You can switch crab for other sources of roe as well. The question here is which other types of egg masses can replace or substitute the crab roe, in particular? Salmon roe is one good option which resembles she crab-roe. However, lobster and sea urchin roe are also good varieties.

Added benefits

Crab roe is not only a delight for the taste buds—it has added benefits that make it popular in various cuisines in most parts of the world. Some of the advantages of adding some roe into your diet are as follows:

1. Nutritional Value: Like in the case of terrestrial animal’s eggs, crab roe is crab’s eggs. Even when unfertilized, they are loaded with nutrients. A meal cooked with a good amount of roe can provide all sorts of macro-nutrients, including good fats, carbs, and proteins. It’s also a good source of various vitamins. 80 grams of crab’s roe provides about 100 calories, along with fat (6g), carbohydrates (8g), and proteins (4g). So, it has a balanced mix of important macro-nutrients. Who knew these tiny crab eggs would contain so many healthy nutrients?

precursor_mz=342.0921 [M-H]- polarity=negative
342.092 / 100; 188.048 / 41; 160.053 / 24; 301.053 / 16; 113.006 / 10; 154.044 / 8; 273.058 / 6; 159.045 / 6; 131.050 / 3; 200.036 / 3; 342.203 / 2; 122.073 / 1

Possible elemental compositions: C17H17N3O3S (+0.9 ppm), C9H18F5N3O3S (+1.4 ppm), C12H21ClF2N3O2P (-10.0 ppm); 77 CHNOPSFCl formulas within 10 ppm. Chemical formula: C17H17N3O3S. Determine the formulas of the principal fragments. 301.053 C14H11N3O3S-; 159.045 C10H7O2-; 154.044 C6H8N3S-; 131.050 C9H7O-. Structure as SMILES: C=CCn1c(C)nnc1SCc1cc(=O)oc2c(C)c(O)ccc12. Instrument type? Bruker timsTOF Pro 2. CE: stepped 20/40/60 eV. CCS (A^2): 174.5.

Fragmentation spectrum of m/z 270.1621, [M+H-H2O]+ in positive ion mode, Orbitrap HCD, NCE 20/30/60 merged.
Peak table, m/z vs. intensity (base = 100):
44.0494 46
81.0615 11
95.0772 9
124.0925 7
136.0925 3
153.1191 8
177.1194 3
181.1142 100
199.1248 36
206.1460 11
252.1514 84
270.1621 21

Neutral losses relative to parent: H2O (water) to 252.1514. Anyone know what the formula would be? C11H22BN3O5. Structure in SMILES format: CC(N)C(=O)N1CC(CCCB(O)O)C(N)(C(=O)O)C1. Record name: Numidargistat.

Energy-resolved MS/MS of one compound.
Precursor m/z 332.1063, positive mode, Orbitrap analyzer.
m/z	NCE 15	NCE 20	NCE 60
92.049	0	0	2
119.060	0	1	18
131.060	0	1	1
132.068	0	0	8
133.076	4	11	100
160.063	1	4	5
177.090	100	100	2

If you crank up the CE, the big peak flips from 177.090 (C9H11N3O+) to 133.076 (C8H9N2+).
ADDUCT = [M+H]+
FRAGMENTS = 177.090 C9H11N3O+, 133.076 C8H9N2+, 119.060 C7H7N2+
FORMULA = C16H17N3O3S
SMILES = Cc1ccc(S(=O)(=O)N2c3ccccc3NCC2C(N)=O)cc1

2. Omega-3: Like all types of fish, crabs are a good source of omega-3. Omega-3 is essential for better growth and strengthens the functioning of the brain. That is why seafood rich in omega-3 is recommended for routine meals. Roe from crabs is also loaded with omega-3, which amps up its nutritional value.

3. Low cholesterol: Despite having a good amount of fats, crab roe does not contain high traces of cholesterol. The fat present in the roe is mostly unsaturated triglycerides, which are not harmful to health. In fact, low cholesterol levels are good for patients suffering from special conditions like high blood pressure, cardiovascular complexities, etc. Adding some of this roe into your meal will guarantee good energy without cholesterol.

4. Flavorsome: Besides good health, crab roe also ensures great flavor. The texture is unique both in appearance and feel. It adds a soft and chunky touch to snacks, appetizers, or soups. Try using roe from fresh crabs to infuse better taste into the recipe. Use a combination of spices or condiments which will best complement the roe’s taste.

5. Great for metabolism: Every healthy meal is good for metabolism. But roe is one step ahead when it comes to driving the body towards an active metabolism. It’s so full of energy and the nutrients that even consuming a little bit can spark up energy levels in the body. It is good for growing kids or people healing from certain types of weaknesses. Add about ¼ cup of roe into soup for better health.

Crab Roe Recipe

Extensive use of roe in your food enhances your omega-3 intake. So, it is always great to pair any seafood recipe with some crab roe. Whether you are trying an appetizer or cooking an entrée, adding a bit of roe will prove to be extremely healthy for you and your family. Here is a good way to incorporate a healthy amount of roe into your daily diet.